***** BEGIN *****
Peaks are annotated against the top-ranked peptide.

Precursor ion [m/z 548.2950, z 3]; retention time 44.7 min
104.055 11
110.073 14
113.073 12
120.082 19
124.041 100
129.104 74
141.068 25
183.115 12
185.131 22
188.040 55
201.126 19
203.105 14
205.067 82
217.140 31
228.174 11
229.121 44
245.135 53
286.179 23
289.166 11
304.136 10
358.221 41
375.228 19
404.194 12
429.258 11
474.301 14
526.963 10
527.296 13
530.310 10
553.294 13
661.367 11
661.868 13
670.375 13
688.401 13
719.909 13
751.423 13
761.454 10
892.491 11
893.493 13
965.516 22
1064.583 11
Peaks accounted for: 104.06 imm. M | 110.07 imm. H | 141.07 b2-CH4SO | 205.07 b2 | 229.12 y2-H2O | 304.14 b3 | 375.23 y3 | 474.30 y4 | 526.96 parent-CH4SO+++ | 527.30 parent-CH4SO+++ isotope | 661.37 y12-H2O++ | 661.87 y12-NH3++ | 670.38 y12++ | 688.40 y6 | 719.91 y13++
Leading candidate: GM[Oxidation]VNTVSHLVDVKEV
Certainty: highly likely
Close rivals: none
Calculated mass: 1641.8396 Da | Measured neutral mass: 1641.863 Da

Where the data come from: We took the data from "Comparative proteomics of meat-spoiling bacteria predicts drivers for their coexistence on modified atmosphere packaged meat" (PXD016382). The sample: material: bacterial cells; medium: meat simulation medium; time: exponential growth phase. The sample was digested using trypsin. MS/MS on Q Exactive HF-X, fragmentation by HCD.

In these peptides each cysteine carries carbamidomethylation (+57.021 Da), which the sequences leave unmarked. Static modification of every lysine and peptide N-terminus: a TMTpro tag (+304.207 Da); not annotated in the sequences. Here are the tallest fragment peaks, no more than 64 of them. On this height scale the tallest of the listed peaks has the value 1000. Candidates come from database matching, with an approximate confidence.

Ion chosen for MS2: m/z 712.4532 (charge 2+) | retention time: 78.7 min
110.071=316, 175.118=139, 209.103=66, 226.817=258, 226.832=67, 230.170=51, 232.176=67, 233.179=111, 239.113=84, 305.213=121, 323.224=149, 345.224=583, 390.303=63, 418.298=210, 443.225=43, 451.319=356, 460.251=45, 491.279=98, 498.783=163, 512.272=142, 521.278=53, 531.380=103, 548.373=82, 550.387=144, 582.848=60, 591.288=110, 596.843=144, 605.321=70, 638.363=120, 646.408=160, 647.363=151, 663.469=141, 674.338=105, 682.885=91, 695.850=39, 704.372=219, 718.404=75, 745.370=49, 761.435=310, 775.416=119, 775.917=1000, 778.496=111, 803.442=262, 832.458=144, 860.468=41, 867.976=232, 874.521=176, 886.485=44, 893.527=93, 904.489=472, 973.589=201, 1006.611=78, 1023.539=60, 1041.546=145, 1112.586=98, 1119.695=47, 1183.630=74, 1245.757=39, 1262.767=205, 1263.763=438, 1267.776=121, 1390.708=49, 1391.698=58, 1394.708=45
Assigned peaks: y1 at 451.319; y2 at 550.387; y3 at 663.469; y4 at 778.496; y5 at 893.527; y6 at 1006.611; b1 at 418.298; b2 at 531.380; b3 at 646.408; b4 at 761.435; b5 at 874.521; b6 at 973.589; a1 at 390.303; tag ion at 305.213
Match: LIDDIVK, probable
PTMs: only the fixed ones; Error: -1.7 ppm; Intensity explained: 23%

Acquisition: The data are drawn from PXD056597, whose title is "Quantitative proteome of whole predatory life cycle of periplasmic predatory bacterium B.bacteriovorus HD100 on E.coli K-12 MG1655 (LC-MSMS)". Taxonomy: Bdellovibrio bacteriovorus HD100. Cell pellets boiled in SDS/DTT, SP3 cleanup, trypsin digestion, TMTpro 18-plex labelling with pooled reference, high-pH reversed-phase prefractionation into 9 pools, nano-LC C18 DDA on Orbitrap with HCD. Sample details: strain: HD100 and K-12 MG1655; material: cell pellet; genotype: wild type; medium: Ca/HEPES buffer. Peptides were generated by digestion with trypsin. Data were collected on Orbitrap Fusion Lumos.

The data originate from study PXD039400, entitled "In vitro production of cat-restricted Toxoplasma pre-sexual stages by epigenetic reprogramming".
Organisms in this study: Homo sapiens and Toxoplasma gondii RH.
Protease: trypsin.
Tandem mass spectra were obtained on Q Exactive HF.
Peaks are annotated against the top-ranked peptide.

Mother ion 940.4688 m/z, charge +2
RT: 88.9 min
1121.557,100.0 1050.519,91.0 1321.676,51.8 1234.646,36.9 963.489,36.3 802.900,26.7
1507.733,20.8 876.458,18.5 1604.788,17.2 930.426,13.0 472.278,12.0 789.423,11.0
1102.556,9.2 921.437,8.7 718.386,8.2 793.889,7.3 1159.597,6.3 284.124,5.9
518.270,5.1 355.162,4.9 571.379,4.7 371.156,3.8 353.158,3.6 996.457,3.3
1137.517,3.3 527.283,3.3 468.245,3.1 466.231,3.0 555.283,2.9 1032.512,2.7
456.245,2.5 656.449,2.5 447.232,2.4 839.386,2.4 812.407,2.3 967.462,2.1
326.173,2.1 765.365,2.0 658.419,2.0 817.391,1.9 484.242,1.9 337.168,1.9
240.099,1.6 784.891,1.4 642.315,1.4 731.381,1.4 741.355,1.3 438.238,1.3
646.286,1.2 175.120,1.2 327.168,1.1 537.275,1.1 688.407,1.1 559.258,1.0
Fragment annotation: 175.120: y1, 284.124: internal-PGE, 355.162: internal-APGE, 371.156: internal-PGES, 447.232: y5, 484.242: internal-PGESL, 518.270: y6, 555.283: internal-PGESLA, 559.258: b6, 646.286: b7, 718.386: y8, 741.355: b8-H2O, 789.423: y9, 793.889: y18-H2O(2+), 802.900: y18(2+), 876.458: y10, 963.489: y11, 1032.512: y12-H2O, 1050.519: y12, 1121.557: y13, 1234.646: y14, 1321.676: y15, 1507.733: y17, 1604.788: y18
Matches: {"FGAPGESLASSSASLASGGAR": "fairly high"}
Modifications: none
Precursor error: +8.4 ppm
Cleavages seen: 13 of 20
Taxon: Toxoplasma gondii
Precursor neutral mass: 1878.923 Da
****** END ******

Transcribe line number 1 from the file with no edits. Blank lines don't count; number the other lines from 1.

Peaks are annotated against the top-ranked peptide.